Do those letters and e-mails from dealers saying they really want your trade-in actually mean anything? Do dealers really want your trade-in? Are they going to pay top dollar for your vehicle because they have some customer who desperately wants it?
I’ll give you the short answer: no.
I’ll also give you a slightly taller answer: NO.
Let me tell you how things work in the dealership world. When you’re coming down to the end of the month, or the quarter, or the year, you’re desperate for sales. You might be behind on your targets. You might find your targets impossible to reach, like Maserati, who is now offering so many factory incentives that you can buy a Ghibli for the same price as an Ethan Allen flower pot.
So what you do is, you come up with promotions like these mailers.
These mailers always say roughly the same thing: We have very few used cars. We need more used cars. Come on down and sell us your used car. We want it. We know what you have. We need one just like it. It would make our inventory whole. It would make us so happy to have your used car. Happy like a seal eating a fish. Don’t you want to make us happy? Arr arr arr arr (seal noises).
Well, here’s the situation, they sent this mailer to 10 million other human beings in addition to yourself. And they don’t actually care about your trade-in.
What they want you to do is, they want you to come on down to the dealership and trade in your old car on a new one. They might not even keep your old car. They might wholesale it to Justin the Wholesale Guy who comes around every Thursday at three with Dunkin’ Donuts. The truth is, they’re just trying to sell some more new cars, b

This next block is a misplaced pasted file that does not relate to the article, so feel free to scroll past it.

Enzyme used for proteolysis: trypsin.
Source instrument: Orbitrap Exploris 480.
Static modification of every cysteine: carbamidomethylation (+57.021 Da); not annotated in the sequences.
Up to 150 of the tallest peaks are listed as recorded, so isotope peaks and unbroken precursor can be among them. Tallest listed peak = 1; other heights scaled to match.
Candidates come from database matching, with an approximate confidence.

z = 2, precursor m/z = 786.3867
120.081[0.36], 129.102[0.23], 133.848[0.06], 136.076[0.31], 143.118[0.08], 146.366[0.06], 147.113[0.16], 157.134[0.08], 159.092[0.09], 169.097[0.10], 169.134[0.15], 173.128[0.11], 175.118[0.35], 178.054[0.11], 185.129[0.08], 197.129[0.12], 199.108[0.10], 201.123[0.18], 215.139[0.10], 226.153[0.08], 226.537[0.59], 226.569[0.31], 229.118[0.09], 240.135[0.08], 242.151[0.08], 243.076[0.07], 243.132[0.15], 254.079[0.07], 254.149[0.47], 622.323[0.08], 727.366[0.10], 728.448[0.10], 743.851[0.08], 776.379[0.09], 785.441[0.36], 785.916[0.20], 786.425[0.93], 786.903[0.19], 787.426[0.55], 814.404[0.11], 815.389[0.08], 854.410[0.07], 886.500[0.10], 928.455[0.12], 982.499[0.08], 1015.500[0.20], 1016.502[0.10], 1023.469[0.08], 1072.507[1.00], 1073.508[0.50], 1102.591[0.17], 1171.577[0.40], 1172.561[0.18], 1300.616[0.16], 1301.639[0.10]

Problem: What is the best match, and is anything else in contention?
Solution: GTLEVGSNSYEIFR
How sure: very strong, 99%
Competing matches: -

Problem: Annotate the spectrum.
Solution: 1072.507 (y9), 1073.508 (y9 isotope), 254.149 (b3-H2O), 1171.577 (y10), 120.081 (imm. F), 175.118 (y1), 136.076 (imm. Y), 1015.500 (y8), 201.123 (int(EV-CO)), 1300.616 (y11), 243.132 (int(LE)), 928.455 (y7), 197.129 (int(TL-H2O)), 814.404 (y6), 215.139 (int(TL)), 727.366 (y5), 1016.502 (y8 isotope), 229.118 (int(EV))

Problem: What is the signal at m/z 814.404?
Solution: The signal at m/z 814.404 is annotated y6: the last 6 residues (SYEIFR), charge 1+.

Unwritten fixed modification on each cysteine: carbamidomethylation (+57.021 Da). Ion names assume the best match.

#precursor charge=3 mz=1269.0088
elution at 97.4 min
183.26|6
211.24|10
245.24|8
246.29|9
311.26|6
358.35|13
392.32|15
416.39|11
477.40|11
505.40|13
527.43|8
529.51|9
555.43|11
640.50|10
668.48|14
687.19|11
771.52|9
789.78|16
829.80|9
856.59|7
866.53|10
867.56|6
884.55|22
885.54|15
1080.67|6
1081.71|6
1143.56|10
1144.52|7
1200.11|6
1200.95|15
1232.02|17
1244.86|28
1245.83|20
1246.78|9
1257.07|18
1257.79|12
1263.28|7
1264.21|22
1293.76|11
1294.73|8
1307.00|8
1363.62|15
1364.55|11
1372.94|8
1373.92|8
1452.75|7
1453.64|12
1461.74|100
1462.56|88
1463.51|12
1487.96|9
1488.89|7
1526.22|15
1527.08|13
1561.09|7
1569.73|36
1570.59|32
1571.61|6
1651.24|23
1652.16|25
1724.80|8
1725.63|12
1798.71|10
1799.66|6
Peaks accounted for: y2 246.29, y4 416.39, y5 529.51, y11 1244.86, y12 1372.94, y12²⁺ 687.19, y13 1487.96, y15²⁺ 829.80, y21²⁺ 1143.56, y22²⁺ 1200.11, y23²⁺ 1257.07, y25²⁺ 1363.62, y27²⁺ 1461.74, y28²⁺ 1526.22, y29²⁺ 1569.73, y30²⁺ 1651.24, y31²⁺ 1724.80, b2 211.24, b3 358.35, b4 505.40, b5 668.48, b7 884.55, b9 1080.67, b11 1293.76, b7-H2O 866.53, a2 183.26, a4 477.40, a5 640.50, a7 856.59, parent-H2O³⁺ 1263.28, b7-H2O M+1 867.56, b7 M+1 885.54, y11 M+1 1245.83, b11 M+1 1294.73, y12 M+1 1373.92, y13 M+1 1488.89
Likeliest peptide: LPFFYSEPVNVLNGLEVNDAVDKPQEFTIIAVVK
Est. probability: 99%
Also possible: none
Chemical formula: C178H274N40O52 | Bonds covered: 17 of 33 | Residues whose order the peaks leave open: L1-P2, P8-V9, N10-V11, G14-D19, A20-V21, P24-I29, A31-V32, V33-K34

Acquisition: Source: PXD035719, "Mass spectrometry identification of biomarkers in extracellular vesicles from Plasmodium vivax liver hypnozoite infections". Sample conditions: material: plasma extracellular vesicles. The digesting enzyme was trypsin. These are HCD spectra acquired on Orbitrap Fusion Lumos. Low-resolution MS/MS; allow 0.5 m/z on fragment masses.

ut the way they get you is, these letters make it seem like they don’t just want to sell some new cars. It seems like they actually want what you have. So you get all excited, and, you bring your letter on down to the dealership, and they give you $500 above the Kelly Blue Book trade-in value for your car. That’s how bad they want it! They’ll give you an extra $500!!! And you go home telling your friends that you barely lost any money on your old car, because the dealer wanted it so badly, and now you have a brand-new one.
What they don’t tell you is, they would’ve taken that $500 off the price of the new car you’re buying if you had simply negotiated well enough.
Now, I admit that in some situations, things are a little different. Most notably, they actually call customers to lie to them, rather than simply sending them an e-mail or a letter.Here i
s how they did it, they hired a temp, they gave her a list of every customer they’ve had since the Excel came out, and now she is calling them one by one. After you, it was Phil Roberts, who bought a new Sonata in 1994 and died of a meth overdose in 1997. They got Phil’s widow, Frances, whose job is to post those spam ads on Jalopnik about how her cousin’s sister’s racquetball partner made $86 last night working from home. “Well, what are you driving?” the temp asks her. “We probably want that, too.”
If you don’t believe me, I suggest going down to the dealer and trying to get a really good offer on your Veloster without trading it in on anything. I suspect they won’t give you $500 over anything, except maybe the trade-in value of John Owenson’s ’94 Sonata.